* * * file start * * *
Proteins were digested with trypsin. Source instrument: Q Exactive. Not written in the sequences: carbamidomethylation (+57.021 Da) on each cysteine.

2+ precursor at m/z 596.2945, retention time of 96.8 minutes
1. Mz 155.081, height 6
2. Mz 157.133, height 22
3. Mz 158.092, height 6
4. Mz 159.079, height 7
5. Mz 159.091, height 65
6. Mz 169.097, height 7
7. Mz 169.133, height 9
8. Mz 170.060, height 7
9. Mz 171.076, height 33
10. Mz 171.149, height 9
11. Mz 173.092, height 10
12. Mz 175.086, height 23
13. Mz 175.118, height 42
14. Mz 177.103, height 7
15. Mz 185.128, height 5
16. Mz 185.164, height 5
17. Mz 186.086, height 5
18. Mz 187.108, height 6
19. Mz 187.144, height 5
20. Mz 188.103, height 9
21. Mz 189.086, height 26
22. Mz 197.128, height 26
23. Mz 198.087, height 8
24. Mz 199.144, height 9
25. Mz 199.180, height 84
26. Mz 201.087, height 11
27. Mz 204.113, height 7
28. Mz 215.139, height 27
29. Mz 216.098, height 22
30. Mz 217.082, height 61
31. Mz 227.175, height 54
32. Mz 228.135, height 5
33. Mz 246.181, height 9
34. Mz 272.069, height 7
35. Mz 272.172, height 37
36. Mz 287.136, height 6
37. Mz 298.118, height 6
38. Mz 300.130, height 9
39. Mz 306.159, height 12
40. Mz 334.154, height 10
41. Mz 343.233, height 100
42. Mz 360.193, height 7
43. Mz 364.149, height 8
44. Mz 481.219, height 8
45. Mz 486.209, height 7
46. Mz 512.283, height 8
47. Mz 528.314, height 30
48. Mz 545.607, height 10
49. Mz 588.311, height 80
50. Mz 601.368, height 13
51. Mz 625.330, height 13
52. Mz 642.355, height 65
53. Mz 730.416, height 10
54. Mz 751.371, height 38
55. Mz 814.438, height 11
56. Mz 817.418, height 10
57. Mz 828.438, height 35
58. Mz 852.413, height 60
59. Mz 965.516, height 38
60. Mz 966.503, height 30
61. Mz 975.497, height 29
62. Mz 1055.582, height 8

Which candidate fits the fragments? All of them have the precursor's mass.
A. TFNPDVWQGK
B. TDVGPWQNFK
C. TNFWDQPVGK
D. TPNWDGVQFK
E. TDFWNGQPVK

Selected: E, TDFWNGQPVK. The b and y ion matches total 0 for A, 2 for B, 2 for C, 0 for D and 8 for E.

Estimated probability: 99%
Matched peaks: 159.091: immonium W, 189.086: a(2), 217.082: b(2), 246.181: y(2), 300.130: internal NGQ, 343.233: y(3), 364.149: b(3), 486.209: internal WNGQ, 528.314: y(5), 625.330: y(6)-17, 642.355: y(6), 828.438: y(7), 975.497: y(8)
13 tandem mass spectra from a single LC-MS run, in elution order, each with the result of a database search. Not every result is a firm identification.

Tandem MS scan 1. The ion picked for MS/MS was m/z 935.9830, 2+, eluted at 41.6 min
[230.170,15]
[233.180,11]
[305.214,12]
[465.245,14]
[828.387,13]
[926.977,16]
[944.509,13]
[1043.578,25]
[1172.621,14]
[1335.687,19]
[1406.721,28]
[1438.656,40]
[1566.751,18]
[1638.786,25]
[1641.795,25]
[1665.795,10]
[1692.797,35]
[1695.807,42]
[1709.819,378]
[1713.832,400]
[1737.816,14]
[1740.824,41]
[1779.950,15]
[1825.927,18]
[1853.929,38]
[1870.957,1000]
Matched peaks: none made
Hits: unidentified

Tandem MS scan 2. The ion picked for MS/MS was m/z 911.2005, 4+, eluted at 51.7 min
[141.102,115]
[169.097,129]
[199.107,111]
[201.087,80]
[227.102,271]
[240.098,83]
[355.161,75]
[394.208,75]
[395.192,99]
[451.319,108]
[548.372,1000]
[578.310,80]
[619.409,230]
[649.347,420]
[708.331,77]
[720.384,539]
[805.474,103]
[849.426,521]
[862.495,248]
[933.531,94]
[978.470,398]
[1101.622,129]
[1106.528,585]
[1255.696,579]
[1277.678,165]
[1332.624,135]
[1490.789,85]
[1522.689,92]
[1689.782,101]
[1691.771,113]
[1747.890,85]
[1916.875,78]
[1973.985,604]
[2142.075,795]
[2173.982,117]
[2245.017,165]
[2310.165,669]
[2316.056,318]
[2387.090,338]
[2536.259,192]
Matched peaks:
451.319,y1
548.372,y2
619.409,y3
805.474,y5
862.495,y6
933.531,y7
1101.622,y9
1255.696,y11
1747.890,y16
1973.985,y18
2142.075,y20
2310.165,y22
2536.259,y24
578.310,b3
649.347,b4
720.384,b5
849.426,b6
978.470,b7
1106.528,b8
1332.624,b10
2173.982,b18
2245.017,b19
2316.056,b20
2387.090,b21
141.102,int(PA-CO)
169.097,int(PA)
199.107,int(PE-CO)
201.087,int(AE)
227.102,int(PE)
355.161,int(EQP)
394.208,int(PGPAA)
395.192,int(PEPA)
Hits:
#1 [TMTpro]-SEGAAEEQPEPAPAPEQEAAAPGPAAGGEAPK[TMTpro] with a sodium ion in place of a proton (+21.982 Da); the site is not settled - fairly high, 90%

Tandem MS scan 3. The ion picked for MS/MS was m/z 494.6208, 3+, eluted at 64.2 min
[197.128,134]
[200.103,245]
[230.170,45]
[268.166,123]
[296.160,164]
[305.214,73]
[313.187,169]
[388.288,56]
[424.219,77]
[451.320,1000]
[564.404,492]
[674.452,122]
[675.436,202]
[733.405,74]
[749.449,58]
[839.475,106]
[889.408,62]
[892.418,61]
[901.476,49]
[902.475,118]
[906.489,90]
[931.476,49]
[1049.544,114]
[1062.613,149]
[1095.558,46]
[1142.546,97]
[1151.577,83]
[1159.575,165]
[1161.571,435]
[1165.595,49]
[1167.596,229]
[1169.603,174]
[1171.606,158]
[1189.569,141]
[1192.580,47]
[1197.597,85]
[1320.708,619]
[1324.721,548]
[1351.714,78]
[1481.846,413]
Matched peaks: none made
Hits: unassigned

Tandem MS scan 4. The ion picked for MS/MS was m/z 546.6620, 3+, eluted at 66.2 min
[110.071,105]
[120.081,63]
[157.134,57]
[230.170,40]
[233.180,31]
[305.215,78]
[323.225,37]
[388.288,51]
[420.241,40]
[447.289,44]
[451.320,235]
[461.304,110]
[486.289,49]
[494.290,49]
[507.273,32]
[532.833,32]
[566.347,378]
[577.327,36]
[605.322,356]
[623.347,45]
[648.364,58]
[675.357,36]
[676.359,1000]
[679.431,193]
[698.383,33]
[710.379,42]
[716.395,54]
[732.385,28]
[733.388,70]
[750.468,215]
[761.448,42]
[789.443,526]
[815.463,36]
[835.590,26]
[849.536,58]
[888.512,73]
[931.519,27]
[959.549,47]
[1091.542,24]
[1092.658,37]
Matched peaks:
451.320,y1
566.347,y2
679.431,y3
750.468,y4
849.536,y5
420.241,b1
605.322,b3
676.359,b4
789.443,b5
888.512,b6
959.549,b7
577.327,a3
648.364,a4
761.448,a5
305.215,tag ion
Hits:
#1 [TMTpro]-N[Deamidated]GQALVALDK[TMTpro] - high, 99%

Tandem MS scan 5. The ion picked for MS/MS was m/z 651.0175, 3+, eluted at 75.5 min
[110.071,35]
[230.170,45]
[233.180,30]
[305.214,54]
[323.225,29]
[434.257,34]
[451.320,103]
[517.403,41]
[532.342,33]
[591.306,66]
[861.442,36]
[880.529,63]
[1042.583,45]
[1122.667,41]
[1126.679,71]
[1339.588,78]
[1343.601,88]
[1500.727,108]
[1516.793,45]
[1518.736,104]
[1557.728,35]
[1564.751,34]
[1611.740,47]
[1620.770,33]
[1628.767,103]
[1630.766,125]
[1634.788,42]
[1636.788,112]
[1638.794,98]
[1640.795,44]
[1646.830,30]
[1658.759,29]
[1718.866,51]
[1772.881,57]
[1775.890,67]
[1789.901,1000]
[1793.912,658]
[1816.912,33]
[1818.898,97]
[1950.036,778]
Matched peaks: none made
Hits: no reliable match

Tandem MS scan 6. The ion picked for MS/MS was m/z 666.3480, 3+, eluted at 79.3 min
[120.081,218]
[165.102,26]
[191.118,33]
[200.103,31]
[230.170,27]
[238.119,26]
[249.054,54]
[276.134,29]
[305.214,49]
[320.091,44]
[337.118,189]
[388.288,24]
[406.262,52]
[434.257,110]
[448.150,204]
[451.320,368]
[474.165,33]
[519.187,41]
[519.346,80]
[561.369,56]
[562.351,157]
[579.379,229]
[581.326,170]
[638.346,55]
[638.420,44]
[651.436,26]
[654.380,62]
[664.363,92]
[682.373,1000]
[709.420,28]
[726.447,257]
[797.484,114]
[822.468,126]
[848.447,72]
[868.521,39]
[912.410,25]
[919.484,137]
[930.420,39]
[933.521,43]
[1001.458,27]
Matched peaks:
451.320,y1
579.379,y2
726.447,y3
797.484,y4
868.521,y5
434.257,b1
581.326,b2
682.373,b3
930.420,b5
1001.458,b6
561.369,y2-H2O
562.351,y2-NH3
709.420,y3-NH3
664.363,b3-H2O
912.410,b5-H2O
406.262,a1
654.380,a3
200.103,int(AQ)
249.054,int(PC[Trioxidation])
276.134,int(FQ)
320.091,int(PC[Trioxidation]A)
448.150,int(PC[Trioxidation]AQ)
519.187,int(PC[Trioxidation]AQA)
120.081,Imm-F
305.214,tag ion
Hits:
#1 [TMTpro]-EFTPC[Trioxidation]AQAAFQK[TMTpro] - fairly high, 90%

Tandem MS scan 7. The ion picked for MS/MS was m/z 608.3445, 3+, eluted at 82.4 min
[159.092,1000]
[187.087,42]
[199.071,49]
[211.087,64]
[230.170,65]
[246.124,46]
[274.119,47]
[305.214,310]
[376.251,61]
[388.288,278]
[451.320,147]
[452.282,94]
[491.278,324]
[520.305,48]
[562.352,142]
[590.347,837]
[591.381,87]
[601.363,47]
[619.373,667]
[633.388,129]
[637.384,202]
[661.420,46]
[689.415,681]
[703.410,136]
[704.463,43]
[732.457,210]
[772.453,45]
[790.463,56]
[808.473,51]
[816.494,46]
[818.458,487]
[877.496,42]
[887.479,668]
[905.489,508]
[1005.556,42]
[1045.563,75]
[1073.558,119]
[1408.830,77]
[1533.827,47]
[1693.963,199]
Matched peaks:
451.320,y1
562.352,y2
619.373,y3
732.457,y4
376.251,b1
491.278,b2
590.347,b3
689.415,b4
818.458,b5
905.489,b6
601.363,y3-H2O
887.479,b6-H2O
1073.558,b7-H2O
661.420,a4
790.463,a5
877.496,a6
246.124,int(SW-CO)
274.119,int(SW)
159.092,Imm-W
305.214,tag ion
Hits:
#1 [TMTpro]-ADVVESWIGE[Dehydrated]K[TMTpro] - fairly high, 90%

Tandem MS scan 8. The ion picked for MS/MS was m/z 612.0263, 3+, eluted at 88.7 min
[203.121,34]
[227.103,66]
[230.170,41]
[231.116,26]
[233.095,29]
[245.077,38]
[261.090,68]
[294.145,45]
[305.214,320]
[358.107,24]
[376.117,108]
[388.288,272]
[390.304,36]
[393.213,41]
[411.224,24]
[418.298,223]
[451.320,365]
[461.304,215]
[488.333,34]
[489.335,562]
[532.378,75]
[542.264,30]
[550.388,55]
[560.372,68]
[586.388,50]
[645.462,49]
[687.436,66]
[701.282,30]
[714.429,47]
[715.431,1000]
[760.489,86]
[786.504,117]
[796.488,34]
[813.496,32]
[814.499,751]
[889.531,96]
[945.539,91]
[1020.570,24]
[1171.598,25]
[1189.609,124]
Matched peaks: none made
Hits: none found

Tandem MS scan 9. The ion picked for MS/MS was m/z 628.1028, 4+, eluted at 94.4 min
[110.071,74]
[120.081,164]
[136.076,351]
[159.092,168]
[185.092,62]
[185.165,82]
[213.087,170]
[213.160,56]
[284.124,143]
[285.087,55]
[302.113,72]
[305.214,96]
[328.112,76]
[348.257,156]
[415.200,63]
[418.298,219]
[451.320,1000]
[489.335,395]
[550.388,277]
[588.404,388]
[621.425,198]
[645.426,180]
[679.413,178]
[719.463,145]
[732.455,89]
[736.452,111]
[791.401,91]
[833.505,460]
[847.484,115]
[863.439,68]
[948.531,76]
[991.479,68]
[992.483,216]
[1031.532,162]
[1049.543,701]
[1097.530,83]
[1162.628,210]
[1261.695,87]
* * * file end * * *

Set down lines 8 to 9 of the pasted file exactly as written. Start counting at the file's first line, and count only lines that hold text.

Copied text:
6. Mz 169.097, height 7
7. Mz 169.133, height 9